Friday, November 24, 2017

Mathew Robane - Why Amazon Won’t Save Your Struggling Town

Mathew Robane says that many cities compete with each other by offering massive incentives to attract large corporations to set up businesses in their cities, but, he adds, when you do the math these financial incentives are terribly inefficient and wasteful of tax payers money.  Mathew Rohane says how these big corporations know exactly where they intend to place their new second headquarters, shop, warehouse, or offices, and are just pretending to be looking around so as to get the maximum subsidy they can from a city municipal government.

Over the summer, Apple, which is not only the most highly valued company at the moment, but of all time—and is sitting on another record $200 billion in cash reserves—announced plans to build a $1.3 billion data center in Iowa. Reuters reports that a combination of state and municipal incentives there is worth about $208 million. According to CNBC, 50 permanent jobs will be created. Do the math. $208 million divided by 50 positions results in a cost of $4.2 million per job. If you have a job making the GDP per capita every year, about $56,000, $4.2 million is what you would make after 74 years. There’s no way so few jobs will ever justify that much foregone tax revenue, especially if the new facility is a greenfield project that will need new infrastructure and other services.
Similarly, the Chinese company Foxconn got a $3 billion incentive package from Wisconsin for promising to create between 3,000 and 13,000 manufacturing jobs. That’s a cost per job of between $1 million and $230,769. According to CNN, Wisconsin won’t break even on the deal for 25 years.

All of these incentive deals—and most economic development agencies around the country—operate under the fallacy that growth can be bought. There’s this idea that it’s all a matter of building factories, widening roads, lowering taxes, and suppressing unions. But if that was the case, more economically stagnant places would be reaping the rewards of public spending.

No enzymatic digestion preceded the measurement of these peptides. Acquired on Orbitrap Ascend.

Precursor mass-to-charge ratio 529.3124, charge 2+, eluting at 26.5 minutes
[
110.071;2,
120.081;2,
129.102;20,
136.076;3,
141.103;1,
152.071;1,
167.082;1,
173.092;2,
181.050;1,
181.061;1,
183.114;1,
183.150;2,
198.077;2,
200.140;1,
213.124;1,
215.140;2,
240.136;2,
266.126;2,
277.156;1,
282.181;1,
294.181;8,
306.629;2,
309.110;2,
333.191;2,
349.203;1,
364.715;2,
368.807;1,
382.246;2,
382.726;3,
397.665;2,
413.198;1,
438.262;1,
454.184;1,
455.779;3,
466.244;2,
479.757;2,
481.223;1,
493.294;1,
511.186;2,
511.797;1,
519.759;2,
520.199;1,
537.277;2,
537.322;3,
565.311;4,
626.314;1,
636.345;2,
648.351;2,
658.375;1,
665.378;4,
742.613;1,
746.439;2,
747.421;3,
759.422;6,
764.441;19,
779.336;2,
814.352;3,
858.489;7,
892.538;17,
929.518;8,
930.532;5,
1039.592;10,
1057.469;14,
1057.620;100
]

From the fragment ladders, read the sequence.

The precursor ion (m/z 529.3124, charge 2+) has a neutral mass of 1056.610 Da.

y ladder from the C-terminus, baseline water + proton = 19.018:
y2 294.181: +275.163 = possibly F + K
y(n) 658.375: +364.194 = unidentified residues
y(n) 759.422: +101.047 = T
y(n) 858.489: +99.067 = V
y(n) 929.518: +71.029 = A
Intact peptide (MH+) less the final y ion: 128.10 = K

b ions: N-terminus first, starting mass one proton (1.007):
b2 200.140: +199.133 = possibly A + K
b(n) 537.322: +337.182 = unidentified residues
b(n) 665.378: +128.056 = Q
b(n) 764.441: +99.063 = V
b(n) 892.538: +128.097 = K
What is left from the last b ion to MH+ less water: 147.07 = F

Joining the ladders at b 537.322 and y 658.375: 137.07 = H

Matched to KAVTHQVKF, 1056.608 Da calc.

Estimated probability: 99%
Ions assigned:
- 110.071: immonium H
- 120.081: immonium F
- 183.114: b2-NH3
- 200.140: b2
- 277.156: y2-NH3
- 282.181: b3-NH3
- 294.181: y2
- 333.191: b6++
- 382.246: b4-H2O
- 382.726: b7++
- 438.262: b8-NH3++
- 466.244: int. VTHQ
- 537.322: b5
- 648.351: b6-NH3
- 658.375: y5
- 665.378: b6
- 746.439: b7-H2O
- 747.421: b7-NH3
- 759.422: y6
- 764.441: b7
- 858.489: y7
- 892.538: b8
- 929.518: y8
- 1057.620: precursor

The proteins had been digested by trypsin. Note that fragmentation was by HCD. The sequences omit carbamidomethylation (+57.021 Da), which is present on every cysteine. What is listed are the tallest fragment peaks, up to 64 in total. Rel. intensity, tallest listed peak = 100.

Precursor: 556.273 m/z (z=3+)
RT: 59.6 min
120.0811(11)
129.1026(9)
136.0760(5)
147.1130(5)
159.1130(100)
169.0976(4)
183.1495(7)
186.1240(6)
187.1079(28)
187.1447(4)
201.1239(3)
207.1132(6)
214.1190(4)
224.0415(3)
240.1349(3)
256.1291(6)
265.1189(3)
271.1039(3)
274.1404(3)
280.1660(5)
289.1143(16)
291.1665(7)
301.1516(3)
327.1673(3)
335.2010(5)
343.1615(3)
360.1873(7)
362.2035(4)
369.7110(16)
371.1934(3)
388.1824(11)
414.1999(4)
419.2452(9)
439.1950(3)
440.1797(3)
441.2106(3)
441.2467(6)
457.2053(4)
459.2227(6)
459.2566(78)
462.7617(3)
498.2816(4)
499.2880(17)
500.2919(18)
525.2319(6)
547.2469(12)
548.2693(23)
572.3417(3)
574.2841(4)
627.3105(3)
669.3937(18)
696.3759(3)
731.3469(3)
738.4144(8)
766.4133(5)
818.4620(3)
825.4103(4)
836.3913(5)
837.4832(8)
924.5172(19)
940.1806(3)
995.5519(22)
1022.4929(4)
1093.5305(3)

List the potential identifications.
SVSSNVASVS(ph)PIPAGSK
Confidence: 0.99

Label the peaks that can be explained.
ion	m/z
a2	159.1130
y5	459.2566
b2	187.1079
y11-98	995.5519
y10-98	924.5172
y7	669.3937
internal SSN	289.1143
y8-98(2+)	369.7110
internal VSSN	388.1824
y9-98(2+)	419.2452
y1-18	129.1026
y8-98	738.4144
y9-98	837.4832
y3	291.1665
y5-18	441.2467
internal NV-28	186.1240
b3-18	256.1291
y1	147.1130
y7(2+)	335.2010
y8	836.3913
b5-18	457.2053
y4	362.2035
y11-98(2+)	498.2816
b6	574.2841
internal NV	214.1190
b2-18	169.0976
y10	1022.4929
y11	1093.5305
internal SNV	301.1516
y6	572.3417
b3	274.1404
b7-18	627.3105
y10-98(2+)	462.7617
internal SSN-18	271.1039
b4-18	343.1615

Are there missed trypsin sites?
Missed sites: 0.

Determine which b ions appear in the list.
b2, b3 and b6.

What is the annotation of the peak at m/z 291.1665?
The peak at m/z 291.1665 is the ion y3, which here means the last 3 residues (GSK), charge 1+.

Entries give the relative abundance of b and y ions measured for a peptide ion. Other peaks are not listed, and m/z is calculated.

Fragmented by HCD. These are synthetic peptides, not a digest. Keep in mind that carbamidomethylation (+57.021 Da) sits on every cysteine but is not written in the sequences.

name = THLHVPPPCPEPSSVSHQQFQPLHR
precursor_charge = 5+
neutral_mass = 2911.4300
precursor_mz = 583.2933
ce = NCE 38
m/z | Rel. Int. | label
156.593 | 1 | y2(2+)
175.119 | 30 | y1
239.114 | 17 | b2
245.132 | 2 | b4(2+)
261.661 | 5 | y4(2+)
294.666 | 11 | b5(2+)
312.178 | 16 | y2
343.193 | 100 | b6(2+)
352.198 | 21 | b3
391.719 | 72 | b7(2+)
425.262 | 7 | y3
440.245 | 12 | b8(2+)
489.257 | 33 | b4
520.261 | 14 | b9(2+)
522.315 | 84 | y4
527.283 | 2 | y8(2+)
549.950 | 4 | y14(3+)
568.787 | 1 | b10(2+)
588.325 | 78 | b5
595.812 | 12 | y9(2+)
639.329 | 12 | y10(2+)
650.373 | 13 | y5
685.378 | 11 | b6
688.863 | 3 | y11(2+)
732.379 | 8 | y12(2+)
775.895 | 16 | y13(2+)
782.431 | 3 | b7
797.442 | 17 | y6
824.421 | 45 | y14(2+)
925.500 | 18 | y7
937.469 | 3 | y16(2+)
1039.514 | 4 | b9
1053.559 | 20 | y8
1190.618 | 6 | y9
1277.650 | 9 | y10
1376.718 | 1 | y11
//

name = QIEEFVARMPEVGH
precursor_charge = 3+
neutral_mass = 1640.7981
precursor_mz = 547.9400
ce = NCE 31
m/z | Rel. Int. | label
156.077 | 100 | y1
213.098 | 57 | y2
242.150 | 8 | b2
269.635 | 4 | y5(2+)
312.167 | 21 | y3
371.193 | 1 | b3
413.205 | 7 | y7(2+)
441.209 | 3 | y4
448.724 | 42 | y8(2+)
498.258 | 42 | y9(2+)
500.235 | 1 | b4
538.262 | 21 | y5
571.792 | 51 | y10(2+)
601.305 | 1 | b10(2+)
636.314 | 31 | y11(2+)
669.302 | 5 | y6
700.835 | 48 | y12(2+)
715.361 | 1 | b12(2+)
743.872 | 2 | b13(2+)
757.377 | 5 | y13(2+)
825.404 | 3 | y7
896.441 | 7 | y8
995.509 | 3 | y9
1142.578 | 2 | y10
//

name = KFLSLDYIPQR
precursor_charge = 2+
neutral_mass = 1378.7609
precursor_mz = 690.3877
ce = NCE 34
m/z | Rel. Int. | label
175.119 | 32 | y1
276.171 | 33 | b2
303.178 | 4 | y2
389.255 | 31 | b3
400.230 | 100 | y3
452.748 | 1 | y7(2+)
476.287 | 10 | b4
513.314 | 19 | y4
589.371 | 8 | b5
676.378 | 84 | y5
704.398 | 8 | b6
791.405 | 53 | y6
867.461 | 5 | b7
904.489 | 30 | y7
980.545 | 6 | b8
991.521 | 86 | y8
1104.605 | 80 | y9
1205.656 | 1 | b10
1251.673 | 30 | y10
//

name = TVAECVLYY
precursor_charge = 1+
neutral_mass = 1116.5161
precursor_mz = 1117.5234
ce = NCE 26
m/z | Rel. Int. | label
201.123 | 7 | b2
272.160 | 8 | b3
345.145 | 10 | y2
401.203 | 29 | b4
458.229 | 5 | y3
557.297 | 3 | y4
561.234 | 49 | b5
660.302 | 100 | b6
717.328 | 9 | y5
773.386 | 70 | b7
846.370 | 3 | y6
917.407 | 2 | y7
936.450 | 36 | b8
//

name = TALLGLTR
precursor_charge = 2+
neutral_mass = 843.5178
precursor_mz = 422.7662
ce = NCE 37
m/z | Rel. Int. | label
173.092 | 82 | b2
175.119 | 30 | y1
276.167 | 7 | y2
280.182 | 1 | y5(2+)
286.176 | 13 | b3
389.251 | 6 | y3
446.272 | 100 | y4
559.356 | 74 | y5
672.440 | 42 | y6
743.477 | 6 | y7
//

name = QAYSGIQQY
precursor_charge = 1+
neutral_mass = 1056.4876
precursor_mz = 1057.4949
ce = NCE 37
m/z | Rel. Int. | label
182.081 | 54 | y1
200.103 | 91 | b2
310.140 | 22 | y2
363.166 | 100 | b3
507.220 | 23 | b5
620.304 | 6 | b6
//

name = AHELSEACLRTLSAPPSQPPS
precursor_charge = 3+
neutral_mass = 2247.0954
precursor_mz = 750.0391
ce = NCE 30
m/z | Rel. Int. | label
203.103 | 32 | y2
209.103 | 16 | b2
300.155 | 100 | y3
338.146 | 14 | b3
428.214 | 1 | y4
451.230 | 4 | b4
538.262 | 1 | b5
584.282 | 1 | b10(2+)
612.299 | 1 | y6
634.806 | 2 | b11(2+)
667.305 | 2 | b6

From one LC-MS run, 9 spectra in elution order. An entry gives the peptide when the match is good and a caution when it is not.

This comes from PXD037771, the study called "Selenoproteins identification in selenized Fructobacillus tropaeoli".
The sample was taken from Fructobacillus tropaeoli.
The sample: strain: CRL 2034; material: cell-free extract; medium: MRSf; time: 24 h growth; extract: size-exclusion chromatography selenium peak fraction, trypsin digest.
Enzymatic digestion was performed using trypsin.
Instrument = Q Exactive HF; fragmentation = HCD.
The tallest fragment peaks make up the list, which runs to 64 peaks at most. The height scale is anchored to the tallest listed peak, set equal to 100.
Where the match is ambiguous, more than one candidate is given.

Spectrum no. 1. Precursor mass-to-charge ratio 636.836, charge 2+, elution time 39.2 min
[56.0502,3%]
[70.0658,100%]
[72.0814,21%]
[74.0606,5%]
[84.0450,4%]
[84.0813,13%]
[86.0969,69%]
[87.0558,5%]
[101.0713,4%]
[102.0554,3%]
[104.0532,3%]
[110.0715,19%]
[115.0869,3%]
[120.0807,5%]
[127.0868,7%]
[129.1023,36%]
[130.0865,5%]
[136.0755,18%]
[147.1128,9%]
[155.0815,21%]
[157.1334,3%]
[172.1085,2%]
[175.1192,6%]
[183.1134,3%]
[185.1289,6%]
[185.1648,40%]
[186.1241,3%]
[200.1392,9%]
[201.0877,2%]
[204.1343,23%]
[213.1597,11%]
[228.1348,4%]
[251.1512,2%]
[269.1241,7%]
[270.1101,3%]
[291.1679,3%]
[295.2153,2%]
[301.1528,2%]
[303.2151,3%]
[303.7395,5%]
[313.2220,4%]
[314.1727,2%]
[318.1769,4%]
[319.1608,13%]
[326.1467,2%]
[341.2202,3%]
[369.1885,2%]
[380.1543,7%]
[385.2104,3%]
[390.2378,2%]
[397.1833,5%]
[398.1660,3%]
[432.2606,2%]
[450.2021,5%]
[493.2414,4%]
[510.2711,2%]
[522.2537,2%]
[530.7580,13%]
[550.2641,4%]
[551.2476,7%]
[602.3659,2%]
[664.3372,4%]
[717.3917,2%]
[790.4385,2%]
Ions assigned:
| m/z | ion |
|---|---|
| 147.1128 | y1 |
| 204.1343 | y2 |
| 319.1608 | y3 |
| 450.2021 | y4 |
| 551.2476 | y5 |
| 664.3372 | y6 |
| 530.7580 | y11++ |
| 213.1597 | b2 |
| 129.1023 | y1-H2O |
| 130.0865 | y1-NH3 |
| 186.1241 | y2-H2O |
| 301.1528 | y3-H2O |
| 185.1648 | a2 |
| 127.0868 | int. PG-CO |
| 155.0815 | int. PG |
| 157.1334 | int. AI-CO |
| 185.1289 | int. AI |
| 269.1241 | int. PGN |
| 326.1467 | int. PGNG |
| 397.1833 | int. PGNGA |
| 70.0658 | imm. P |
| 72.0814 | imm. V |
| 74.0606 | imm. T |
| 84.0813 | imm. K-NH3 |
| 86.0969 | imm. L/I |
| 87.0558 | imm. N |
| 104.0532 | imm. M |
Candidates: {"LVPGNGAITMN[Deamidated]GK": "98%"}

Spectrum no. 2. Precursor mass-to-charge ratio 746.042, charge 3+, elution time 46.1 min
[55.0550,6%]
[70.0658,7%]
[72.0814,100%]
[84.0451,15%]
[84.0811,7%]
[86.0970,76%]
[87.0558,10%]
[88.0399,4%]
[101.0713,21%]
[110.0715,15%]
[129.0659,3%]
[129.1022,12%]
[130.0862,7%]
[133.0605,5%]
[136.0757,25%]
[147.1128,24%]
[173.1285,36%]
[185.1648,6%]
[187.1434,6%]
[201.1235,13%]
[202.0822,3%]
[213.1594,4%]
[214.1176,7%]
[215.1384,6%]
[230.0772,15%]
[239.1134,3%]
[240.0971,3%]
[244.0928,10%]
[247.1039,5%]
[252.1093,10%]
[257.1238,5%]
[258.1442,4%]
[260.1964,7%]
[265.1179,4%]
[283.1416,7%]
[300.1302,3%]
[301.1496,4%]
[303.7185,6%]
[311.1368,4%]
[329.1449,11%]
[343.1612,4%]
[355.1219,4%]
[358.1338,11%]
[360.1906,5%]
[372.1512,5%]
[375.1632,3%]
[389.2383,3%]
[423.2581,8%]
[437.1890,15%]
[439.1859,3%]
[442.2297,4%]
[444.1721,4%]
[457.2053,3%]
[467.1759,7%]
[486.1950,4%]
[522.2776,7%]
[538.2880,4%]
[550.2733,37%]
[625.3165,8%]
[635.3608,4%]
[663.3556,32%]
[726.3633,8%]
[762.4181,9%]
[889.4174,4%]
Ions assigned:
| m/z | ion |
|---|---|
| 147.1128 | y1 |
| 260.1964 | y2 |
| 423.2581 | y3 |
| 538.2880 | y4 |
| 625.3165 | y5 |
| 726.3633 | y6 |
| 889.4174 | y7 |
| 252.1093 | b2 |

The American Conservative


Ryan Harris said...

The people that wanted jobs in factories now have jobs in factories. They voted for it and demonstrated government has the power to influence where and how people work. Mission accomplished. There is no magic hand.

What enlightened city dwellers and university waste-oids think of the policy is totally irrelevant.

I'd just reverse the nouns in the think piece to talk about Brexit and Finance in London. EU Remain won't save your jobs in Finance and any banks that promise to stay, those jobs make no difference to the country. Ditto for universities. There is no productivity improvement from universities -- it's a fallacy of composition. The data could not be clearer. Shut them down, the country doesn't need them.

Class warfare can go two ways here.

Matt Franko said...

No Ryan all we have to do is cancel all the student loan debt and the gravy train can continue....

Noah Way said...

Voting doesn't influence anything. Money, on the other hand, influences everything.

Tom Hickey said...

The reason that voting doesn't influence anything substantially is that moneyed interest control the selection process, which reduces to class structure and class power power determining a ruling elite and their cronies and minions.

The rest is noise and most of the discussion is about the noise.

Ryan Harris said...
This comment has been removed by the author.